How did we get to #Oprah2020? Let’s break down the blame.

Raise your hand if someone in your Facebook or Twitter News Feed posted about Oprah Winfrey being a wise choice to be the next president in the last 24-hours. Sunday night, Ms. Winfrey was the recipient of the Cecil B. DeMille Award at the Golden Globes and gave a rousing acceptance speech. It was a great speech, for someone winning an award for her contribution to television and cinema.

But “the Feed” collectively lost its mind. #Oprah2020 saw a huge spike on social media at 9pm E.T. The Washington Post’s senior political reporter annotated her speech as if it was a State of the Union address. Not the television critic or the Lifestyle editor. A political reporter.

Now this was with the explicit prodding from host Seth Meyers for her not to considerrunning (wink, wink). Seth Meyers is often facetiously blamed for causing President Trump to run for president by making a joke out of the possibility at the 2011 White House Correspondents' Association dinner and was attempting to make a joke about Oprah. But who cares if something is supposed to be a joke, right? It all sounds very serious and real, according to…well, everyone.

The question at hand is this – who is to blame for this insanity. How did we get to the point where Oprah being president makes sense, not just because she seems like a better choice than our current president, but because she is “presidential?” Let’s break down the blame for how we got to this point as an electorate.

Many navel gazers like to blame social media. It’s the platform where both civilian tweets and tweets from say, NBC, pretty much get the same weight.

Here is one tweet by civilian Kate, a comedian, author, and podcaster according to her bio:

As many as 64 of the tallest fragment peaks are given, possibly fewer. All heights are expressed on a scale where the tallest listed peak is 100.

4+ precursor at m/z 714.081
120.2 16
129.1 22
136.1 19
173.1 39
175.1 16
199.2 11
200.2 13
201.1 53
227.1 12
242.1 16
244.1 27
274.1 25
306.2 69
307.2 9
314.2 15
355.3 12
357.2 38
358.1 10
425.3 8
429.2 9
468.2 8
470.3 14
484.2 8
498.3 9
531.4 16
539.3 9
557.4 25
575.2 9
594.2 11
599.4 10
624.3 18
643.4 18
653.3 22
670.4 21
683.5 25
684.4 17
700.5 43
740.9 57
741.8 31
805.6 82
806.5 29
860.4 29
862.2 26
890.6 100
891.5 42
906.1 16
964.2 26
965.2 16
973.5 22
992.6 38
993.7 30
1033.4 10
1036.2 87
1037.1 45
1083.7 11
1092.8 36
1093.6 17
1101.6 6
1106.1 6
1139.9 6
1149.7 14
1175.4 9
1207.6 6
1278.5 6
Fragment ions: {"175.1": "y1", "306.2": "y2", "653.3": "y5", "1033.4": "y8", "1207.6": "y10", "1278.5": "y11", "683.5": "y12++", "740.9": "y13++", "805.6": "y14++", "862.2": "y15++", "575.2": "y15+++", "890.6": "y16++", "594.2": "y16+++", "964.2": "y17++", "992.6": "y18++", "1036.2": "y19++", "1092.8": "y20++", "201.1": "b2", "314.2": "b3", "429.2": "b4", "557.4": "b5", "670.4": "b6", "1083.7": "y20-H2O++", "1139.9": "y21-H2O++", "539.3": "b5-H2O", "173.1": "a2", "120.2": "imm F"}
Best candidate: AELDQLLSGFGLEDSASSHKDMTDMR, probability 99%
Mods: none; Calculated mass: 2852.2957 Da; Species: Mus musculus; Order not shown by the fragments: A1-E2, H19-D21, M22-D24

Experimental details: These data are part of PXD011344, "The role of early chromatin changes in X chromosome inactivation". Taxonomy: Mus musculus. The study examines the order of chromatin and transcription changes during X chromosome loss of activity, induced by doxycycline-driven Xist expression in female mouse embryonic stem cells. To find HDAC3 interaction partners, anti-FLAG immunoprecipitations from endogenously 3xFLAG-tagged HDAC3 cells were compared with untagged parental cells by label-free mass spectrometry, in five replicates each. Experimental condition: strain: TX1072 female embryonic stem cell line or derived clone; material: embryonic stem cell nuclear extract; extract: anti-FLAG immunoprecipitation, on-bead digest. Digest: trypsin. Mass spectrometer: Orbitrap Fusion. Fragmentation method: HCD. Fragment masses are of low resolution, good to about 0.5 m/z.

Woah, wait a minute. A national convention speech? According to what scale? Don’t worry, Kate has returned to her normal self today by tweeting about moisturizer, but not before her Oprah tweet was featured by NBCWashington.

Incidentally, @NBC, which is the national Twitter handle for the broadcast network, tweeted: "Nothing but respect for OUR future president. #GoldenGlobes". This tweet has since been deleted and blamed on a third-party agency.

How about CNN pundit April Ryan? She’s at least in the field of politics. Let’s see what she had to say: 

At least in this instance, some rightly called her out for, “being smarter than that.”

Perhaps this tweet hints at the real blame – the notion that anyone can be anything they want to be, as long as one puts their mind into it. Because Oprah has worked hard and accomplished a lot, just like Hillary Clinton but in a likable fashion, she therefore deserves to be in charge of our nation’s military. And in fact, her ascension would be inspiring. It’s this concept of leveling the platform that has gotten us to this point. Social media is just an easy way for us to express and condone this viewpoint and feel good about doing it. But it’s this concept that is to blame.

We have come to a point where it’s now controversial to say, “certain people are better for certain jobs than other people.” This is the thesis of Jim Collin’s iconic management book, “Good to Great.” In order for a company to survive, it must not burden great people with good people. Learning to jettison good people for the sake of great people is the key to survival.

We’ve lost our compass for how we choose between good and great. Oprah is great at contributing to television and film and media – hence her getting an award for it. She would not be great at being president. She wouldn’t even be good. It’s time we turn our focus to how we define “great” – and make it acceptable to say to our kids, you cannot be great at just anything and everything. When we can once again tell the difference between good and great and we celebrate those differences, that is how we will become great as a country again.